The system we defined in the previous section implements the ideas we The type system we defined in the previous section implements the ideas we illustrated in the introduction and it is safe. Now the problem is to decide whether an expression is well typed or not, that is, to find an algorithm that given a type environment $\Gamma$ and an expression $e$ ... ... @@ -35,7 +35,7 @@ of its soundness by using and adapting the technique of \emph{type representations of the infinite sets of types of $\lambda$-abstractions which can be used to define an algorithmic system that can be easily proved to be sound. The simpler algorithm that we propose in this section implies (i.e., it is less precise than) the one with type schemes (cf.\ that we propose in this section implies (i.e., it is less precise than) the one with type schemes (\emph{cf}.\ Lemma~\ref{soundness_simple_ts}) and it is thus sound, too. The algorithm of this section is not only simpler but, as we discuss in Section~\ref{sec:algoprop}, is also the one that should be used in practice. This is why we preferred to ... ... @@ -103,7 +103,7 @@ then we define:\vspace{-1.2mm} All the operators above but $\worra{}{}$ are already present in the theory of semantic subtyping: the reader can find how to compute them in~\cite[Section 6.11]{Frisch2008} (see also~\citep[\S4.4]{Cas15} for a detailed description). Below we just show a new formula that computes 6.11]{Frisch2008} (see also~\citep[\S4.4]{Cas15} for a detailed description). Below we just show our new formula that computes $\worra t s$ for a $t$ subtype of $\Empty\to\Any$. For that, we use a result of semantic subtyping that states that every type $t$ is equivalent to a type in disjunctive normal form and that if ... ... @@ -150,9 +150,9 @@ We start by defining the algorithm for each single occurrence, that is for the d All the functions above are defined if and only if the initial path $\varpi$ is valid for $e$ (i.e., $\occ e{\varpi}$ is defined) and $e$ is well-typed (which implies that all $\tyof {\occ e{\varpi}} \Gamma$ in the definition are defined).% in the definition are defined)% \iflongversion% \footnote{Note that the definition is .\footnote{Note that the definition is well-founded. This can be seen by analyzing the rule \Rule{Case\Aa} of Section~\ref{sec:algorules}: the definition of $\Refine {e,t} \Gamma$ and $\Refine {e,\neg t} \Gamma$ use $\tyof{\occ e{\varpi}}\Gamma$, and ... ... @@ -160,19 +160,19 @@ in the definition are defined).% \Rule{Case\Aa} states that $\Gamma\vdash e:t_0$ (and this is possible only if we were able to deduce under the hypothesis $\Gamma$ the type of every occurrence of $e$.)\vspace{-3mm}} \else ; the well foundness of the definition can be deduced by analysing the rule~\Rule{Case\Aa} of Section~\ref{sec:algorules}. \fi Each case of the definition of the $\constrf$ function corresponds to the application of a logical rule \iflongversion (\emph{cf.} Footnote~\ref{fo:rules}) \fi (\emph{cf.} definition in Footnote~\ref{fo:rules}) in the deduction system for $\vdashp$: case \eqref{uno} corresponds to the application of \Rule{PEps}; case \eqref{due} implements \Rule{Pappl} straightforwardly; the implementation of rule \Rule{PAppR} is subtler: instead of finding the best $t_1$ to subtract (by intersection) from the static type of the argument, \eqref{tre} finds directly the best type for the argument by applying the $\worra{}{}$ operator to the static types of the function applying the $\worra{}{}$ operator to the static type of the function and the refined type of the application. The remaining (\ref{quattro}--\ref{sette}) cases are the straightforward implementations of the rules \Rule{PPairL}, \Rule{PPairR}, \Rule{PFst}, and \Rule{PSnd}, ... ... @@ -188,7 +188,7 @@ the definition of $\constrf$. It remains to explain how to compute the environment $\Gamma'$ produced from $\Gamma$ by the deduction system for $\Gamma \evdash e t \Gamma'$. Alas, this is the most delicate part of our algorithm. % In a nutshell what we want to do is to define a function In a nutshell, what we want to do is to define a function $\Refine{\_,\_}{\_}$ that takes a type environment $\Gamma$, an expression $e$ and a type $t$ and returns the best type environment $\Gamma'$ such that $\Gamma \evdash e t \Gamma'$ holds. By the best ... ... @@ -259,7 +259,7 @@ cases. \subsubsection{Algorithmic typing rules}\label{sec:algorules} We now have all the notions we need for our typing algorithm% We now have all the definitions we need for our typing algorithm% \iflongversion% , which is defined by the following rules. \else% ... ... @@ -350,10 +350,10 @@ for an expression $e$ by occurrence typing and stored in $\Gamma$ with the type deduced for $e$ by the logical rules: this is simply obtained by removing any hypothesis about $e$ from $\Gamma$, so that the deduction of the type $t$ for $e$ cannot but end by a logical rule. Of course this does not apply when the expression $e$ is a variable, course, this does not apply when the expression $e$ is a variable, since an hypothesis in $\Gamma$ is the only way to deduce the type of a variable, which is why the algorithm reintroduces the classic rule for variables. Finally notice that there is no counterpart for the for variables. Finally, notice that there is no counterpart for the rule \Rule{Abs-} and that therefore it is not possible to deduce negated arrow types for functions. This means that the algorithmic system is not complete as we discuss in details in the next section. ... ... @@ -418,10 +418,10 @@ definition). Then we have: \end{theorem} We can use the algorithmic system $\vdashAts$ defined for the proof of Theorem~\ref{th:algosound} to give a far more precise characterization of the terms for which our algorithm is complete. The system $\vdashAts$ of the terms for which our algorithm is complete: positivity is a very useful but rough approximation. The system $\vdashAts$ copes with negated arrow types but it still is not complete essentially for two reasons: $(i)$ the recursive nature of rule \Rule{Path} and $(ii)$ the use of nested \Rule{PAppL} that yield rule \Rule{Path} and $(ii)$ the use of nested \Rule{PAppL} that yields a precision that the algorithm loses by using type schemes in the definition of \constrf{} (case~\eqref{due} is the critical one). Completeness is recovered by $(i)$ limiting the depth of the ... ...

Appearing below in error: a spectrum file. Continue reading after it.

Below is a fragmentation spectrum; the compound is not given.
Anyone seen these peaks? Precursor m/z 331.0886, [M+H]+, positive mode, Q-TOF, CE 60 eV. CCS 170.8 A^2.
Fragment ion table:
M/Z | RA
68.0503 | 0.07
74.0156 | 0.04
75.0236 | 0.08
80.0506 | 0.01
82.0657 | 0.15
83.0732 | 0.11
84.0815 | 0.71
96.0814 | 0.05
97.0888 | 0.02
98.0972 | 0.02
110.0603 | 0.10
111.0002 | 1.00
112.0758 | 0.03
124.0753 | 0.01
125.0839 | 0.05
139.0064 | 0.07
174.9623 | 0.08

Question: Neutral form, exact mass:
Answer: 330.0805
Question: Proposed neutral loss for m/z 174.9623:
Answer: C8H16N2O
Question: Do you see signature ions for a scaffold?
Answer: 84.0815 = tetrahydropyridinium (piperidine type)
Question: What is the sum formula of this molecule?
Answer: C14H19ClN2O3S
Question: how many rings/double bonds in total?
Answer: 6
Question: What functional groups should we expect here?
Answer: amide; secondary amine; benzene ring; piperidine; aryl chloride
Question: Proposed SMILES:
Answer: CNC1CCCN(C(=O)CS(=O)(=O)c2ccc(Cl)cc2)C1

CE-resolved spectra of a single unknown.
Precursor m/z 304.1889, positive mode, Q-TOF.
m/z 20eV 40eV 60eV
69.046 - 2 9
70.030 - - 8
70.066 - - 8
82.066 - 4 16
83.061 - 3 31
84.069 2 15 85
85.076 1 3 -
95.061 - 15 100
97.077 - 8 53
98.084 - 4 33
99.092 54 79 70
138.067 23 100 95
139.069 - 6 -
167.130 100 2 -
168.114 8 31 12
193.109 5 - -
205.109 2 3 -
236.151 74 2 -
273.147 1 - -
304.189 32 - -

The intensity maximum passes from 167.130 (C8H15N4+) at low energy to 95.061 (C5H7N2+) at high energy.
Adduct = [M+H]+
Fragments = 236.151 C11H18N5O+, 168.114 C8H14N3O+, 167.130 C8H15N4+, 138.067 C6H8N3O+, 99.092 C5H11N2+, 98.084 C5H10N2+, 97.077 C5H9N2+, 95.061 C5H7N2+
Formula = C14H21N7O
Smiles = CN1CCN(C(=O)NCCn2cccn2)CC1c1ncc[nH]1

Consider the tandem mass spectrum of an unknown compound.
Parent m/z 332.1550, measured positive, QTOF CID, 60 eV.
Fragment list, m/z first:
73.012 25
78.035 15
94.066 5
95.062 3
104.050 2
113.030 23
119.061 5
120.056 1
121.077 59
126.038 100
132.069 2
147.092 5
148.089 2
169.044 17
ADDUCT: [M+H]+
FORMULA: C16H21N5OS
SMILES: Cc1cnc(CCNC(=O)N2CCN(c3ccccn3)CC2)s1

... ... @@ -3,21 +3,21 @@ The previous analysis already covers a large gamut of realistic cases. For instance, the analysis already handles list data structures, since products and recursive types can encode them as right associative nested pairs, as it is done in the language right-associative nested pairs, as it is done in the language CDuce (e.g., $X = \textsf{Nil}\vee(\Int\times X)$ is the type of the lists of integers): see Code 8 in Table~\ref{tab:implem} of Section~\ref{sec:practical} for a concrete example. And even more since the presence of union types makes it possible to type heterogeneous lists whose type of the lists of integers): see Code 8 in Table~\ref{tab:implem} of Section~\ref{sec:practical} for a concrete example. Even more, thanks to the presence of union types it is possible to type heterogeneous lists whose content is described by regular expressions on types as proposed by~\citet{hosoya00regular}. Since the main application of occurrence typing is to type dynamic languages, then it is worth showing how to extend our work to records. Although we use the record types as they are defined in CDuce we cannot do the same for CDuce record expressions extend our work to records. Although we use the record \emph{types} as they are defined in CDuce we cannot do the same for CDuce record \emph{expressions} which require non-trivial modifications for occurrence typing, especially because we want to capture record field extension and field deletion which current gradual typing systems fail to capture. CDuce record types are obtained by extending types with the especially because we want to capture the typing of record field extension and field deletion, two widely used record operations that current gradual typing systems fail to capture. CDuce record types are obtained by extending types with the following two type constructors:\$1.4mm] % \centerline{$$\textbf{Types} ~~ t ~ ::= ~ \record{\ell_1=t \ldots \ell_n=t}{t}\alt \Undef$$}\\[1.4mm] \centerline{$$\textbf{Types} \quad t ~ ::= ~ \record{\ell_1=t \ldots \ell_n=t}{t}\alt \Undef$$}\\[1.4mm] %% \[ %% \begin{array}{lrcl} %% \textbf{Types} & t & ::= & \record{\ell_1=t \ldots \ell_n=t}{t}\alt \Undef ... ... @@ -25,27 +25,31 @@ following two type constructors:\\[1.4mm] %%$ where $\ell$ ranges over an infinite set of labels $\Labels$ and $\Undef$ is a special singleton type whose only value is the constant $\undefcst$ which is a constant not in $\Any$. The type $\undefcst$, a constant not in $\Any$. The type $\record{\ell_1=t_1 \ldots \ell_n=t_n}{t}$ is a \emph{quasi-constant function} that maps every $\ell_i$ to the type $t_i$ and every other $\ell \in \Labels$ to the type $t$ (all the $\ell_i$'s must be distinct). Quasi constant functions are the internal representation of record types in CDuce. These are not visible to the programmer who can use only two specific forms of quasi constant functions, open record types and closed record types, provided by the only two specific forms of quasi constant functions, open record types and closed record types (as for OCaml object types), provided by the following syntactic sugar and that form the \emph{record types} of our language% \iflongversion% \footnote{Note that in the definitions $\ldots{}$'' is meta-syntax to denote the presence of other fields while in the open records {\large\textbf{..}}'' is the syntax that distinguishes them from closed ones.} \fi \begin{itemize}[nosep] \item $\crecord{\ell_1=t_1, \ldots, \ell_n=t_n}$ for $\record{\ell_1=t_1 \ldots \ell_n=t_n}{\Undef}$ (closed records). \item $\orecord{\ell_1=t_1, \ldots, \ell_n=t_n}$ for $\record{\ell_1=t_1 \ldots \ell_n=t_n}{\Any \vee \Undef}$ (open records). \item $\crecord{\ell_1=t_1, \ldots, \ell_n=t_n}$ for $\record{\ell_1=t_1 \ldots \ell_n=t_n}{\Undef}$ \hfill(closed records). \item $\orecord{\ell_1=t_1, \ldots, \ell_n=t_n}$ for $\record{\ell_1=t_1 \ldots \ell_n=t_n}{\Any \vee \Undef}$\hfill (open records). \end{itemize} plus the notation $\mathtt{\ell \eqq} t$ to denote optional fields, which corresponds to using in the quasi-constant function notation the field $\ell = t \vee \Undef$. field $\ell = t \vee \Undef$% \iflongversion . \else \ (note that $\ldots{}$'' is meta-syntax while {\large\textbf{..}}'' is syntax). \fi For what concerns expressions, we adapt CDuce records to our analysis. In particular records are built starting from the empty record expression \erecord{} and by adding, updating, or removing fields:\vspace{-1mm} For what concerns expressions, we adapt CDuce records to our analysis. In particular records are built starting from the empty record expression \erecord{} by adding, updating, or removing fields:\vspace{-1mm} \[ \begin{array}{lrcl} \textbf{Expr} & e & ::= & \erecord {} \alt \recupd e \ell e \alt \recdel e \ell \alt e.\ell ... ...